“ ‘It’s a great day for America and for scouting,’ David Boies, a prominent lawyer, said of Monday’s expected decision. His firm helped create pressure for change, threatening to sue the Boy Scouts if the organization tried to bar a gay Eagle Scout from a camp job this summer in New York.

“But Mr. Boies added: ‘I think this will be a way station on the road to full equality,’ and he questioned whether the exemption for religious sponsors could endure.

“Mr. Gates — an Eagle Scout who directed the C.I.A., served as defense secretary, and oversaw the end of the military’s ‘don’t ask, don’t tell’ policy on gay service in the military — has won praise for acting decisively to resolve a conflict that threatened to fracture the Scouts.”

This latest chapter, in the long chronicle for fairness and respect, reminds me of a story from my book, What Do You Stand For? in which local Scout Executive Len Lanzi was fired due to his sexual orientation. His statement, on October 17, 2000 made in defense of the Scouts standards, not only demonstrates one individual’s moment of principle, but is a lesson in tolerance for all of us.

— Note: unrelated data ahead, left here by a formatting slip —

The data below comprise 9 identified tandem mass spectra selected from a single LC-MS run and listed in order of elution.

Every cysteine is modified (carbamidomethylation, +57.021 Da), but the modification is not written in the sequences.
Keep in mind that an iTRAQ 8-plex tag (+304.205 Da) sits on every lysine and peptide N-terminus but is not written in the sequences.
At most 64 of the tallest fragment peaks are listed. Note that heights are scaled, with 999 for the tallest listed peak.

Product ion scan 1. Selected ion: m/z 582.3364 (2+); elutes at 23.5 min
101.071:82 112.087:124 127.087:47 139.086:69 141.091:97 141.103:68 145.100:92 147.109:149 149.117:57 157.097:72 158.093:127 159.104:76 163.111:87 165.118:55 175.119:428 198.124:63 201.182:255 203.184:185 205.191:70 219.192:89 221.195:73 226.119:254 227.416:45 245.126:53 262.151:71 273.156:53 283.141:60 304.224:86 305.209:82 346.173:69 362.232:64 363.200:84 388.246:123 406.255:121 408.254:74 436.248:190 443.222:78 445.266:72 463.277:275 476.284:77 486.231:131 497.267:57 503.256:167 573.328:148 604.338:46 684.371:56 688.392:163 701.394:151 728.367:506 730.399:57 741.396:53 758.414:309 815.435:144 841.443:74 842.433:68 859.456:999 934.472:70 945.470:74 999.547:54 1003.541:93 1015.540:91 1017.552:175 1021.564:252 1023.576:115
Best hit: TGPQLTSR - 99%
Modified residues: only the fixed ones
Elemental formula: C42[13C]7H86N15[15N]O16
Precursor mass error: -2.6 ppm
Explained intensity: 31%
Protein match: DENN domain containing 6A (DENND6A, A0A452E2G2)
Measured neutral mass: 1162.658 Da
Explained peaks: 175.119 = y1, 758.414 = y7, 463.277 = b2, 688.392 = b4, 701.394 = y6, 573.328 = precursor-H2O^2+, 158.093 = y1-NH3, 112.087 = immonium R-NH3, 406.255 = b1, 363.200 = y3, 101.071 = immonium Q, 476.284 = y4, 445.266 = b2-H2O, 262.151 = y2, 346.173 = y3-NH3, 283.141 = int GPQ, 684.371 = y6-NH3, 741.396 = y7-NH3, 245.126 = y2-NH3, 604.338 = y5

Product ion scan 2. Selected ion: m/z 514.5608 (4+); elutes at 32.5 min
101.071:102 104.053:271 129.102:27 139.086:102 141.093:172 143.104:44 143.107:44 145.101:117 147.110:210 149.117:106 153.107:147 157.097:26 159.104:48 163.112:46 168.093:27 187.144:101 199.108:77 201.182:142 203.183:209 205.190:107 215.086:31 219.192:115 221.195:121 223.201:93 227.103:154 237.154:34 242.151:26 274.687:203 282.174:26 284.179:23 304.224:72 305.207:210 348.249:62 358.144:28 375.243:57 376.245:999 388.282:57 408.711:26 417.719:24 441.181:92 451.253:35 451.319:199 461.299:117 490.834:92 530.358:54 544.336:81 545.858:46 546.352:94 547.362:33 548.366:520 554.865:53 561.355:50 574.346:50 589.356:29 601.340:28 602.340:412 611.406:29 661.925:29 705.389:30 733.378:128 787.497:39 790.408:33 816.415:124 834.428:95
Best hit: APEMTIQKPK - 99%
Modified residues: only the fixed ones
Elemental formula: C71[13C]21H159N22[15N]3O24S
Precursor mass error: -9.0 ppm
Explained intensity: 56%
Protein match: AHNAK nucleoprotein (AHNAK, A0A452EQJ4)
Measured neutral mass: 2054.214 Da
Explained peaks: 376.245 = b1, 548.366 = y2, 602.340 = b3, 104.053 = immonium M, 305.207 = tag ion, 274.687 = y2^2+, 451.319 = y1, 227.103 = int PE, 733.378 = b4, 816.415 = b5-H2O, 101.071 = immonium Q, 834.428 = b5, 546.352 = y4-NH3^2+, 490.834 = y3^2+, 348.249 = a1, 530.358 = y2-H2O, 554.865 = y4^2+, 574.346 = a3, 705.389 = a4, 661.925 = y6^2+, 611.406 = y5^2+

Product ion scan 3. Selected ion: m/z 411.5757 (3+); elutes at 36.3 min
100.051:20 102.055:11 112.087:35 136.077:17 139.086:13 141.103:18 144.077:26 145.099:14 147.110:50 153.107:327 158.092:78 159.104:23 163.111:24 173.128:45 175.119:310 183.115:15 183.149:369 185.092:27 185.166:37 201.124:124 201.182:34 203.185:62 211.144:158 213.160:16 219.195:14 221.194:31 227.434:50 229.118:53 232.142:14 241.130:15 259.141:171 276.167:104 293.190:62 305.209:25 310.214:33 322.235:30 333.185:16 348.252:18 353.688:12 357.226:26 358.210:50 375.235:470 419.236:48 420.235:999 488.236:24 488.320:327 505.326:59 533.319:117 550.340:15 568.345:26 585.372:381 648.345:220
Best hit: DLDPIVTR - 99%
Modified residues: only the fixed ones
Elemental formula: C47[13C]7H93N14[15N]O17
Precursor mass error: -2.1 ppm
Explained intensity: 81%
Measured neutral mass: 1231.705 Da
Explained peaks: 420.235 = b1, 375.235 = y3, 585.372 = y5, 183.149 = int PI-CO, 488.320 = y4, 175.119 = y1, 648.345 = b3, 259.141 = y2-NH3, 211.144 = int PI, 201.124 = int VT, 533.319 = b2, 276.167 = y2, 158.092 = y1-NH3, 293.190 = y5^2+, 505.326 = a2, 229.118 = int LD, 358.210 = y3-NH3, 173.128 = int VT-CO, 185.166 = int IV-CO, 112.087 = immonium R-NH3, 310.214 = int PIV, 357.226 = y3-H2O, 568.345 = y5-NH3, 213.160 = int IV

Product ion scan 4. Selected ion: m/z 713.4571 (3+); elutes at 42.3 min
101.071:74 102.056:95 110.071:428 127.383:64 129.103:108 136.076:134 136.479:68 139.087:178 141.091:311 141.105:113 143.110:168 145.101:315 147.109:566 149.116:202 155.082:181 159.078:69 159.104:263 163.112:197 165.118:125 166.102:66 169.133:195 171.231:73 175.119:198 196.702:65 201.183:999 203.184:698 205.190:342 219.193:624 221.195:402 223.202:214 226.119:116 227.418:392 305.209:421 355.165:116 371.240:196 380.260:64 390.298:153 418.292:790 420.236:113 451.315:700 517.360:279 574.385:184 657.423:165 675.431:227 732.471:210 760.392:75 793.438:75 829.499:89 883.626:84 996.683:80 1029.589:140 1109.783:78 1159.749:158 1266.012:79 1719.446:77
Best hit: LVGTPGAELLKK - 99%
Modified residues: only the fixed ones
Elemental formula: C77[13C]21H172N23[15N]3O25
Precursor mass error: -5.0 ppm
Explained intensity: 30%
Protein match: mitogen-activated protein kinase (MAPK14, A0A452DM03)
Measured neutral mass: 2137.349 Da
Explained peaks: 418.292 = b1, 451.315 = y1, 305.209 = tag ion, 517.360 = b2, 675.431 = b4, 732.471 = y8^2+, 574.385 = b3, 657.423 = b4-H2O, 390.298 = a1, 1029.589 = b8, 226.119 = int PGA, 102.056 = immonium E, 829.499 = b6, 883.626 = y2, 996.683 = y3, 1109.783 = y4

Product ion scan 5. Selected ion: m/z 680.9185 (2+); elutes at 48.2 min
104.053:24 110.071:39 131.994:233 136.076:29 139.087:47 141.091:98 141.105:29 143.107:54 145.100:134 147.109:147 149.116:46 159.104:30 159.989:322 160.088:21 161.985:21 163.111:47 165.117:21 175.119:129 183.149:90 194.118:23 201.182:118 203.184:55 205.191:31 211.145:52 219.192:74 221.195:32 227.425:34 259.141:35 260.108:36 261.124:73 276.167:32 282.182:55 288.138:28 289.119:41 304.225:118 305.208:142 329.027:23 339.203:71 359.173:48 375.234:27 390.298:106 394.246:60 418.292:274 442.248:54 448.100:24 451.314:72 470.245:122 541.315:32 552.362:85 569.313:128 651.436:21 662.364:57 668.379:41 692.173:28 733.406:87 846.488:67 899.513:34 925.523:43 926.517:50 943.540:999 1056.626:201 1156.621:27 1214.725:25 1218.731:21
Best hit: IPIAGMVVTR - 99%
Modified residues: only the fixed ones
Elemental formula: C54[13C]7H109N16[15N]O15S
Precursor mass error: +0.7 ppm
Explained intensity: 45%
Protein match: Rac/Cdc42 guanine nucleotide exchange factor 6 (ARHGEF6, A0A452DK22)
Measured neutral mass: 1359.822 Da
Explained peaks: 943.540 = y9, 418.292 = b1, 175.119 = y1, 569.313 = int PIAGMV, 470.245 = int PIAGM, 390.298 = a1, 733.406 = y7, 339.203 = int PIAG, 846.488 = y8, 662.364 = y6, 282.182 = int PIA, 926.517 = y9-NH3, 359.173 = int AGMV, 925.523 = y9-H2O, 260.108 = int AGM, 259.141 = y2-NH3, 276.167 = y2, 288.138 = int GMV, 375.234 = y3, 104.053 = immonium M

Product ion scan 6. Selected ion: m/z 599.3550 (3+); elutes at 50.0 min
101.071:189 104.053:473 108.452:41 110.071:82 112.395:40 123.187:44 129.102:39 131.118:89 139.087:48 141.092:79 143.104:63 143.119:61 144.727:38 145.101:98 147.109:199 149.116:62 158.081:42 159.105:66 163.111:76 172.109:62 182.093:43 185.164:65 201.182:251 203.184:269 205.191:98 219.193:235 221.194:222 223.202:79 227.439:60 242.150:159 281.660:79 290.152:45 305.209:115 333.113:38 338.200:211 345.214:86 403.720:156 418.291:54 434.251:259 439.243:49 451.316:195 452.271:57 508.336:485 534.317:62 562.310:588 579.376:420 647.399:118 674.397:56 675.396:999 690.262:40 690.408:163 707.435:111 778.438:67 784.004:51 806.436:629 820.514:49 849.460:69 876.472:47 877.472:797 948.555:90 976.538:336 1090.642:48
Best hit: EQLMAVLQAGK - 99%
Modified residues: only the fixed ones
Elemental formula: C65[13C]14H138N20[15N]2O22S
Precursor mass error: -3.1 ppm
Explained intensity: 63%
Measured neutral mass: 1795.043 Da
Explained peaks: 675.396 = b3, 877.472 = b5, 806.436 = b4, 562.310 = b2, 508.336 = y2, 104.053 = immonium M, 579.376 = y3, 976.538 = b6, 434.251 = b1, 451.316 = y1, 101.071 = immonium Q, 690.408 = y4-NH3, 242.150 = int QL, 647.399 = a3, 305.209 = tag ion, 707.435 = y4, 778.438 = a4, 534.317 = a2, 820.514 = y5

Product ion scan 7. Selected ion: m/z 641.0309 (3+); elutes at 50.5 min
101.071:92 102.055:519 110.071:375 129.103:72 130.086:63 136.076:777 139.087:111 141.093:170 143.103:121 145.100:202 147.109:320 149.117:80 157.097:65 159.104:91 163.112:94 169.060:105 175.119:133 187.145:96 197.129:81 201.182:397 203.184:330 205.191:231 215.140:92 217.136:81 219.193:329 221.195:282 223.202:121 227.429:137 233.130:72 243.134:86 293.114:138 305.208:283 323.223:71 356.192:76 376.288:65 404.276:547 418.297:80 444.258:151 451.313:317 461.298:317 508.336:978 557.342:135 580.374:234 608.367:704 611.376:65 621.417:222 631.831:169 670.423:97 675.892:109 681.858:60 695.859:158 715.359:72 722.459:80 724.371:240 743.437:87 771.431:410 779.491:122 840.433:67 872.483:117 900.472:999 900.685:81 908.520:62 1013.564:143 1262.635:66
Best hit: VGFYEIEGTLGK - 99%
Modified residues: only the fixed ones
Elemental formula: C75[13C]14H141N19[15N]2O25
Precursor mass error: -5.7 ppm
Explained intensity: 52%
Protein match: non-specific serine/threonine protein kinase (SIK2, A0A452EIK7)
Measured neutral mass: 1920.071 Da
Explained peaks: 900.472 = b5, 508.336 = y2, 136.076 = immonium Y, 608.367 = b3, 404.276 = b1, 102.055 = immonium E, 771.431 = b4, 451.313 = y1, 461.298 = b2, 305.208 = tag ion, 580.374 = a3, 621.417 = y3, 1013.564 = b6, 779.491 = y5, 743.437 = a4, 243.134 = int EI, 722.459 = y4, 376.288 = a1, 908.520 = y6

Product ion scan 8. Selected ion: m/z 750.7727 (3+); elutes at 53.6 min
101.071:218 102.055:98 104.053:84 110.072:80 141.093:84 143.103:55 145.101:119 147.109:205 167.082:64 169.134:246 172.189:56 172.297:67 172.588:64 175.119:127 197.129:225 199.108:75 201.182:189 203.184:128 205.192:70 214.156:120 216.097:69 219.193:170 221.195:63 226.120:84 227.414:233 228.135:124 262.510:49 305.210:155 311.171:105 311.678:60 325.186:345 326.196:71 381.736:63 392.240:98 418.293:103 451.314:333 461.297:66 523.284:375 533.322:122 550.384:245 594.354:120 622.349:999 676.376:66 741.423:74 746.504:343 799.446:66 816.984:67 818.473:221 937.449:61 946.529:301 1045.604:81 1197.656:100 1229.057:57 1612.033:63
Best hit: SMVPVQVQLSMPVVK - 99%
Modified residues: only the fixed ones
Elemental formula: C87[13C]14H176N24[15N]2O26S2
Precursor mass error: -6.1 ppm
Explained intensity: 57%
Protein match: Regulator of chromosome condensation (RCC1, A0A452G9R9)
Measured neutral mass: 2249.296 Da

“I am an Eagle Scout. I’ve been in Scouting for 30 years, since I was eight years old. I have been working for the Boy Scouts for fourteen years, most recently in the capacity of Executive Director here for the past three-and-a-half years. I’m in a very unique position today to speak as the official spokesperson of the Boy Scouts of America; also to speak as a County resident and a person who feels very deeply about the issue at hand.

“I want to remind the Supervisors of one thing – this really isn’t about the Boy Scouts. It’s about a bunch of kids. It’s about the values that parents choose for their children to learn and to articulate and to grow up in. When I joined 30 years ago, my parents wanted me… to learn how to be trustworthy, loyal, helpful, friendly, courteous, kind, obedient, cheerful, thrifty, brave, clean, and reverent. They wanted me to learn how to help other people at all times, to be a good citizen, to be morally straight, physically fit.